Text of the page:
Uprights 11 are preferably round steel hollow tubes, however it should be understood that uprights 11 may be formed from a variety of solid or tubular materials selected from the group consisting of steel, brass, copper, aluminum, polymeric material, wood or combinations thereof as well as in any suitable cross sectional shape selected from the group consisting of round, oval, figure eight, rectangular, triangular or combinations thereof. In the preferred embodiment of FIGS. 1 and 2, uprights 11 are provided with ends 16 formed at approximately 90 degrees to the elongated length thereof, ends 16 capped with polymeric caps 19 on the terminal ends 20 thereof, caps 19 adapted to preserve the finish upon the door while also limiting movement of over door rack 10 upon the door when the door is moved. Referring also now to FIG. 4, the preferred end 16 is a 90 degree bend 21 in the hollow tube forming uprights 11, bending of bend 21 slightly reducing the size 23 of the hollow tube in the bight 22 thereof, this reduction in size 23 in bight 22 performing a further function to be hereinafter fully explained. A free length 24 of end 16 is defined to be a distance from terminal end 20 thereof to the beginning of bend 21 and may be from about 2 to about 6 inches. Bend 21 is from about 1 to about 3 inches in radius and most preferably is about one and one half inches. Of course it is possible within the scope of this invention to form bend 21 at an angle slightly greater or lesser than 90 degrees and it is also within the scope of this invention to provide for other shapes for ends 16 as well as provide for different shapes on the opposed ends of each of uprights 11. For instance, referring also now to FIG. 5, end 16 may be sloped at a greater or lesser angle with respect to a straight portion 25 of uprights 11 wherein free length 24 is of necessity lesser or greater in order to space straight portions 25 of uprights 11 at a proper distance from a support structure such as a door. In these alternate embodiments, terminal ends 20 are, of course, preferably cut parallel to straight portion 25 of uprights 11. Though uprights 11 may be formed from a single section of tubing wherein an end 16 is formed on each end of straight portion 25, uprights 11 are most preferably formed as two individual pieces wherein one end 16 is formed on one end of straight portion 25 and two straight portions 25 with bends 21 are then joined together at the free ends 28 thereof. Free ends 28 of straight portions 25 may be identical wherein a sleeve is inserted into each free end 28 and bolts are passed through straight portions 25 adjacent free ends 28, through the sleeve and nuts added to the bolts thus joining both straight portions 25 together, this method conventional in the art and need not be otherwise described here. It is also possible though, to have one free end 28 of one straight portion 25 swaged to a size to fit within an unswaged free end 28 of another straight portion 25 wherein bolts are passed through at straight portions 25 adjacent the unswaged free end 28 of the one straight portion, through the swaged free end 28 of the second straight portion 25, protruding from the unswaged free end 28 whereupon a nut is supplied to the bolt to retain the free ends 28 together. It is also possible to pass a sheet metal screw through at least a portion of the unswaged free end 28 of one straight portion 25 and into the swaged free end 28 of the other straight portion 25, either of these methods well known in the art and not further described. Additionally, it is possible to apply a plate to an external surface of straight portions 25 overlapping free ends 28 of both straight portions wherein the plate may be affixed to the overlapping free ends 28 by any suitable means such as with welds, bolts/nuts or sheet metal screws.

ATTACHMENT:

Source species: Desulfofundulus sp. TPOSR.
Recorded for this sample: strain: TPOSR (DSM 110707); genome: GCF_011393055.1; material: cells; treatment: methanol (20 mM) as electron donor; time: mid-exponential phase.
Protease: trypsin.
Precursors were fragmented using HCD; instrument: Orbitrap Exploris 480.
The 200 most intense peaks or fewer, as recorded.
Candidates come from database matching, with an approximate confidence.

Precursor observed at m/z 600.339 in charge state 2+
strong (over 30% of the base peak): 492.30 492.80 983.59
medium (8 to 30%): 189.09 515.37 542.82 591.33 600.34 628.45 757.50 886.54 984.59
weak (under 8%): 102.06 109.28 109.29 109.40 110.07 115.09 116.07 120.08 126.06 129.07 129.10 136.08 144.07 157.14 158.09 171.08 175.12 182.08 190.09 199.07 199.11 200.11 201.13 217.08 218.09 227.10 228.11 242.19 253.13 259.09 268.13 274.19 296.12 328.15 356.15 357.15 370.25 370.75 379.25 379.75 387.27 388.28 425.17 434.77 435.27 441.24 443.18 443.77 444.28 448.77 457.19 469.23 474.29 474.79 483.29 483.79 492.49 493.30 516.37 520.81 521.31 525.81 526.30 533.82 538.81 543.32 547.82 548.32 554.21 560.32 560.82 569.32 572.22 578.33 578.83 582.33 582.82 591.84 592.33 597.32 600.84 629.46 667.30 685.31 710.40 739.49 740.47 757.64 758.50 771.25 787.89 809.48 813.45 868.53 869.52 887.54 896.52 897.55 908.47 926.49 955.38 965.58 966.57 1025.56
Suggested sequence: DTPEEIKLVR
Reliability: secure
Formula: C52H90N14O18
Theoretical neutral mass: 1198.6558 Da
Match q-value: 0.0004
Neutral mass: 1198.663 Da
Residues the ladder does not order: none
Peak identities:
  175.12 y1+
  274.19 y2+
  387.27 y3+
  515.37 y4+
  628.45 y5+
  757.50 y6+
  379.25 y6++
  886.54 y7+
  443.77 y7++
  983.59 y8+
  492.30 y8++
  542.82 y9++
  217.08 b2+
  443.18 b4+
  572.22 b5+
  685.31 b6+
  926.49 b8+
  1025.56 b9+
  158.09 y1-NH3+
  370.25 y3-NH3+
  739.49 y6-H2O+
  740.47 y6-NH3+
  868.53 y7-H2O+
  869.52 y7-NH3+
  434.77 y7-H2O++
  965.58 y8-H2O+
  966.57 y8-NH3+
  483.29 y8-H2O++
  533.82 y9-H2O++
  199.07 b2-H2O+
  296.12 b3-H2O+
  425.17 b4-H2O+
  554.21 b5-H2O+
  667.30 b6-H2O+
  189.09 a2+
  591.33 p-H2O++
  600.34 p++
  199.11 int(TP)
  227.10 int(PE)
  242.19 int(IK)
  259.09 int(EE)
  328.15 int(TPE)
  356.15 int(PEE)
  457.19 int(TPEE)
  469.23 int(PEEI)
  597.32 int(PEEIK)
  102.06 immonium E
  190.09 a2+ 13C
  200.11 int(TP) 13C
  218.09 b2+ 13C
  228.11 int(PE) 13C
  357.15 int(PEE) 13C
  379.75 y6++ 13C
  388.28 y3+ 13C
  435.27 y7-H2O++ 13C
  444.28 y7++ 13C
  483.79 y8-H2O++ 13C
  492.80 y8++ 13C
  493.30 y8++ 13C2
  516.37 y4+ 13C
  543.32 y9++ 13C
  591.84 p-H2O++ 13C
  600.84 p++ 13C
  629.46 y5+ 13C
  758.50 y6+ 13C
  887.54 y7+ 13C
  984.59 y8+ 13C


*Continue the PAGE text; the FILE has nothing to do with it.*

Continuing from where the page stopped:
Referring back to FIGS. 1 and 2, uprights 11 are provided with a plurality of sets 26 of apertures 27 in straight portion 25 fully through straight portions 25, apertures 27 adapted to receive shelf supports 13 therein. Apertures 27 in sets 26 are spaced apart approximately 1.25 inches and are approximately 0.25 inch in diameter. Preferably, twelve sets 26 of apertures 27 are disposed along the full length of straight portions 25 between ends 16 thus providing for multiple locations for shelves 14. Since an overall length of uprights 11 is about three feet and straight portions 25 are about 30 inches in length, a spacing between sets 26 of apertures 27 is about 2 and ¾ inches. As was hereinbefore mentioned, a shelf 14 may thus be supported on shelf support 13 preferably disposed into any set 26 of apertures 27 of one upright 11 and on shelf support 13 disposed into a set 26 of apertures 27 in another upright 11 such that edges 52, 53 of shelf 14 are generally parallel to a top edge of a door upon which over door rack 10 is hung though edges 52, 53 are not necessarily on the same horizontal plane. Apertures 27 may be provided through an outer wall of straight portions 25 by means known in the art of tubing manufacture and as such may be punched, drilled, cast, or combinations thereof.